One of her favorite projects was the traveling NOFA-VT pizza oven, in which she delighted for its capacity to bring people together around food. She was passionate about community building and embodied the warm heart of Vermont's organic agriculture movement, pulling people together around organic food and the farmers who produce it. Launched in 2006, the portable pizza oven fulfilled a vision Enid had for gathering people around food in a way that fostered connection and conversation.
And, since her cancer diagnosis in 2014, working the oven also provided Enid a way to get out and see people, which she described as “a really healthy thing to do, especially when you have chemo brain.”
Many people who worked with Enid described her positive energy and balanced approach as both an anchor and a beacon, as well as a source of fun, through the hard work of building a movement. She is remembered as the first one to turn on the music and get everyone dancing at many events.
Harry and Enid were married in 1990 and had two children, Lila and Eli. Enid seamlessly blended her work with her family life — bringing Lila and Eli along to meetings and events from the time they were infants through this past fall, when they helped her cook pizza in NOFA’s traveling oven. Enid kept a collection of pictures showing her with Lila and Eli, as well as local, national and international farmers, advocates, policy makers and politicians. She ultimately retired in December 2018.
Enid’s love of the outdoors was evident in their home, where every window offers a beautiful view; the small farm she and Harry worked together; the many canoe trips with family and friends; travels across the country and the globe; and her abiding interest in long walks.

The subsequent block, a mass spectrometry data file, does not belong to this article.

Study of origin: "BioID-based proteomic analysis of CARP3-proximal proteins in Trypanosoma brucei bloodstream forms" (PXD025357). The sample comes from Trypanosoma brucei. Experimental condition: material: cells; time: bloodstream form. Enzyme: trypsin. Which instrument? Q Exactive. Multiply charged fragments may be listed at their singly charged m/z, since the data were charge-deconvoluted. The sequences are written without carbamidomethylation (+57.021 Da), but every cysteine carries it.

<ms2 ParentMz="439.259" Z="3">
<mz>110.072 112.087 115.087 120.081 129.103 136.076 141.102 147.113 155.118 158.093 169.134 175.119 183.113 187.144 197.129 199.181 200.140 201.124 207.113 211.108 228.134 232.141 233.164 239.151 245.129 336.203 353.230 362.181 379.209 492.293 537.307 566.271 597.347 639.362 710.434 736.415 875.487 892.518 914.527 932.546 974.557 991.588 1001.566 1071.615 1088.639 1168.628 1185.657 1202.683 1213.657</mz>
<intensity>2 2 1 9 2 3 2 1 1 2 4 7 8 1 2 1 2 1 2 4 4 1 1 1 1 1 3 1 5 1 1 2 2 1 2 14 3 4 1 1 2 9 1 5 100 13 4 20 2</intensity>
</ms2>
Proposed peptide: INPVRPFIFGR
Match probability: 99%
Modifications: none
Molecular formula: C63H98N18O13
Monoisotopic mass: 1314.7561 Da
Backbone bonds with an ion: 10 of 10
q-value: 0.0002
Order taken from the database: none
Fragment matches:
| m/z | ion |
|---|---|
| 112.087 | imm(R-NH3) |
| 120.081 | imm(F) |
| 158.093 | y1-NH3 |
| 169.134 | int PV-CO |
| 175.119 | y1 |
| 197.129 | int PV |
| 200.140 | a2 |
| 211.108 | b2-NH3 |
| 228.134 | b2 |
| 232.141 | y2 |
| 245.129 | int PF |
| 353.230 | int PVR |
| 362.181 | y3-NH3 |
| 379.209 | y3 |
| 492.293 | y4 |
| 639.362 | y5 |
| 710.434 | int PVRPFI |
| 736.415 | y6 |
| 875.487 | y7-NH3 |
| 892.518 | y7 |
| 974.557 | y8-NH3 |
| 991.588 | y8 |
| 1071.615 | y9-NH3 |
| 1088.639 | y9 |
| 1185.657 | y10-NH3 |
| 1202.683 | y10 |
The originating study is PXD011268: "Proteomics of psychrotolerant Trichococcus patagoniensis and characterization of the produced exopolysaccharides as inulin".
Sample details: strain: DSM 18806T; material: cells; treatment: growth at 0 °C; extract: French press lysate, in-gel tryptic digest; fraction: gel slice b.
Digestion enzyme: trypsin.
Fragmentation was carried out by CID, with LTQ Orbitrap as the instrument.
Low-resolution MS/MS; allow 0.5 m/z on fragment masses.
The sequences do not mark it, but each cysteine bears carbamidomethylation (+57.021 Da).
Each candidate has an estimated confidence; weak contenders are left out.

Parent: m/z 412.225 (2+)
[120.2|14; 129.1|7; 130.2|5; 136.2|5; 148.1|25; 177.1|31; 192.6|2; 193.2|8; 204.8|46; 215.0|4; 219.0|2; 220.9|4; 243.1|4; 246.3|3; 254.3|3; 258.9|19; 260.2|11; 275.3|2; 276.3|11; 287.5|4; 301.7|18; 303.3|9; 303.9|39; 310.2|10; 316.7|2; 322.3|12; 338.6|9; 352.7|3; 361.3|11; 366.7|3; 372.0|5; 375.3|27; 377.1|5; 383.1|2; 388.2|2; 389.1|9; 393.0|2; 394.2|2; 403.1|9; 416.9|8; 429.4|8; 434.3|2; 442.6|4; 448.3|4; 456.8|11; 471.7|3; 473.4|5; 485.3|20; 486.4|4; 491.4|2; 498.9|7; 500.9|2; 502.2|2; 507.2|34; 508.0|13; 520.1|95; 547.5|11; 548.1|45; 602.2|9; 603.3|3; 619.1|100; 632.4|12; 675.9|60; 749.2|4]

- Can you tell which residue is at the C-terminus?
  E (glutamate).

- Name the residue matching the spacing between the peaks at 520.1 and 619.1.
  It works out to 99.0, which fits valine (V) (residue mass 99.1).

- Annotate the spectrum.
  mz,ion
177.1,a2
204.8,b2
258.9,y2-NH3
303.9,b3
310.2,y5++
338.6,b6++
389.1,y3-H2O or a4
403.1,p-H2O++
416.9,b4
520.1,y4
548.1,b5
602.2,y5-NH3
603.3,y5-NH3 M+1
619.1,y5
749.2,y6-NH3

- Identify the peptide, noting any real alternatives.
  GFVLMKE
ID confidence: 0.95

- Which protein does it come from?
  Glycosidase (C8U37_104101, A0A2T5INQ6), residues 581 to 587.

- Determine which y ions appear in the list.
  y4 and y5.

Enid continued her love of sports as a field hockey coach at Champlain Valley Union High School and nordic skiing with the Bill Koch Kids Ski Program. She could be found every year on the sidelines of the Vermont State Field Hockey Playoffs and the Cross Country Ski Championships, cheering on all the athletes from every team.
Enid was predeceased by her parents and is survived by her husband, Harry Frank; their two children, Eli and Lila; sisters Megan Sutton of Weybridge and Robin Davis of Norwich; nieces Elsie, Alison, Doris and Laura; and nephews Bruce, Will, Graham, Wesley and Alex.
There will be a tribute to Enid at the NOFA Conference on February 16 and a celebration of life at Shelburne Farms on June 16. Special thanks to the many friends and family who provided food, company, love, support, and a collection of the most beautiful and touching cards — as well as to the doctors and nurses at UVM Medical Center and the hospice team from Visiting Nurse Association.
NOFA-VT has established a fund to continue the work that was so important to Enid. Donations can be sent to The Enid Fund, c/o NOFA-VT, P.O. Box 697, Richmond, VT 05477. Additionally, Enid’s family encourages donations to the cancer charity of your choice.
Also, there’s going to be an Enid’s Orchard project with farmers planting an apple tree on their farms in her honor, as well as a statewide farm-to-farm walk to raise awareness of organic agriculture and community. Enid had a vision of hundreds of people joining together to walk for the cause.
Finally, thank you to Seven Days for providing some of the text and the picture used in this obituary.